Using hash visualization for real-time user-governed password validation

Julian Fietkau
Bundeswehr University Munich
Mandy Balthasar
Bundeswehr University Munich

Visualization example 1Visualization example 2Visualization example 3Visualization example 4Visualization example 5Visualization example 6
Figure 1: Six example images generated by the MosaicVisualHash algorithm based on random input data.


Building upon work by Perrig & Song [21], we propose a novel hash visualization algorithm and examine its usefulness for user-governed password validation in real time.

In contrast to network-based password authentication and the best practices for security which have been developed with that paradigm in mind, we are concerned with use cases that require user-governed password validation in non-networked untrusted contexts, i.e. to allow a user to verify that they have typed their password correctly without ever storing a record of the correct password between sessions (not even a hash). To that end, we showcase a newly designed hash visualization algorithm named MosaicVisualHash and describe how hash visualization algorithms can be used to perform user-governed password validation. We also provide a set of design recommendations for systems where hash visualization for password validation is performed in real time, i.e. as the user is in the process of typing their password.

CCS Concepts

Security and privacyAuthentication; • Human-centered computingHuman computer interaction.


hash visualization, image recognition, password masking, usable security, authentication, human-computer interaction

1. Introduction

This work was created as a follow-up to an idea by Perrig & Song [21] in order to introduce the human cognitive ability to perceive and remember structured images into the password validation process.

The work of Perrig & Song [21] is based on the assumption that it is difficult for people to compare or memorize symbols that are strung together without an underlying meaning. This assumption is supported by the results of G. A. Miller [18] as well as Stuart K.Card et al. [4] on the possibilities and limits of man in the processing of information. The aim of Perrig & Song’s work was to replace this human processing weakness with a strength. Thus, in selected scenarios, the validation of root keys in public key infrastructures and user authentication were to be facilitated, protecting system access from specific kinds of human errors. The human weakness with respect to character sequences was replaced by a human strength in the processing of structured images. Perrig & Song proposed a prototype based on a requirements analysis. A hash visualization was used for the root key validation. The generated images could be compared by humans more easily than the character strings that were commonly used. The fact that humans can recognize and compare colors, shapes and patterns excellently has already been proven several times before. Work by R. M. Boynton and D. E. Boss [3] as well as R. E. Reynolds et al. [22] or also L. G. Williams [28] at the end of the sixties to the beginning of the seventies underlines the human strength of image recognition. In the user authentication scenario, Perrig & Song replaced the input of a number in the form of a password or PIN with the recognition of a known image. Perrig & Song pursued the idea of using a primitive hash visualization as a solution. For this, they analyzed the necessary requirements and proposed Andrej Bauer’s Random Art algorithm [2] as a prototypical solution (see figure 2). The aim was to show how hash visualization can be used to increase security for root key validation and user authentication. In the Perrig & Song scenario, each user knows a small number of images from a previously defined portfolio. For authentication, the user is shown a selection of images that they can mark if they recognize them from the known portfolio.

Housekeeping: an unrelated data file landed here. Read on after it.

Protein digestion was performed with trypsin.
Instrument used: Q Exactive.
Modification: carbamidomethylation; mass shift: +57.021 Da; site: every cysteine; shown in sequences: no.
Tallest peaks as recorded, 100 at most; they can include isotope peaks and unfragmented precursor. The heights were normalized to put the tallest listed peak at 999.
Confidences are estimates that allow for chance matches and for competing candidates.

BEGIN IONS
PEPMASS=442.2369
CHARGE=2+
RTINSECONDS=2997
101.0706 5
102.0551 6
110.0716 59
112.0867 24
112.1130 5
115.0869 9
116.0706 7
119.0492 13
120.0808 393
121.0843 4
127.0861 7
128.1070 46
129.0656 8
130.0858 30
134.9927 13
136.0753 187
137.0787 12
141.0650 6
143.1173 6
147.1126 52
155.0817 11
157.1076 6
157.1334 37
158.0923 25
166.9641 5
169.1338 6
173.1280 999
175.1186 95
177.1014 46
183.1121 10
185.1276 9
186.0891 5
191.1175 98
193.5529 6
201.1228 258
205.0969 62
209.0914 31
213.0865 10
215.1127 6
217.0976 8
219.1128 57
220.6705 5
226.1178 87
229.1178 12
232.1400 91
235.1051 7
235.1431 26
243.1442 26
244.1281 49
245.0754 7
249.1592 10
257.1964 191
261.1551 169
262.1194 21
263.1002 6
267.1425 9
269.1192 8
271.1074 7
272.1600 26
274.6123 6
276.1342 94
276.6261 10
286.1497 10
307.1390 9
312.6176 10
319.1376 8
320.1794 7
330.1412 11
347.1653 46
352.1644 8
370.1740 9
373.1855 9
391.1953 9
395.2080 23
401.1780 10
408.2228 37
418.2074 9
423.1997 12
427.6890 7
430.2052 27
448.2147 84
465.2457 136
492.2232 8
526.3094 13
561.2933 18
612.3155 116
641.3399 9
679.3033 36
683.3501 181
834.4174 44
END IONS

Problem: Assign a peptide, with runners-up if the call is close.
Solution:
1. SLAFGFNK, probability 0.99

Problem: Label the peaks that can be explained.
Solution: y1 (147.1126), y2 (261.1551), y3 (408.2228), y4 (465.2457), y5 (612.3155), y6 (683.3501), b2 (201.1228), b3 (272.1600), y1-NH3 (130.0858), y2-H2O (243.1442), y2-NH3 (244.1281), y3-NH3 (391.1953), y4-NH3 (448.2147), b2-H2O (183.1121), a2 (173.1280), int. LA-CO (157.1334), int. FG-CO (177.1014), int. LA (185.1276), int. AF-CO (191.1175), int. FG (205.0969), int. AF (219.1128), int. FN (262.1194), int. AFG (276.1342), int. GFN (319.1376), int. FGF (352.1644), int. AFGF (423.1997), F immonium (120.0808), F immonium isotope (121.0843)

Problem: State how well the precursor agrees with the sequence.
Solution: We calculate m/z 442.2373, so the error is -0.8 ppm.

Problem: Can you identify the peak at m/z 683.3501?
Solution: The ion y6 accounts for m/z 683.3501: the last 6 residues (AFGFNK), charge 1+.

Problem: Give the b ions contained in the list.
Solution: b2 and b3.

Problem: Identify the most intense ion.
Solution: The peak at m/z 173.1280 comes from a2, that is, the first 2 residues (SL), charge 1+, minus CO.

Random Art example 1Random Art example 2Random Art example 3
Figure 2: Example outputs of Andrej Bauer’s Random Art algorithm [2], used by Perrig & Song [21] for hash visualization. The algorithm was not invented for this purpose, but fits the use case easily since it deterministically generates a structured image from a bit sequence.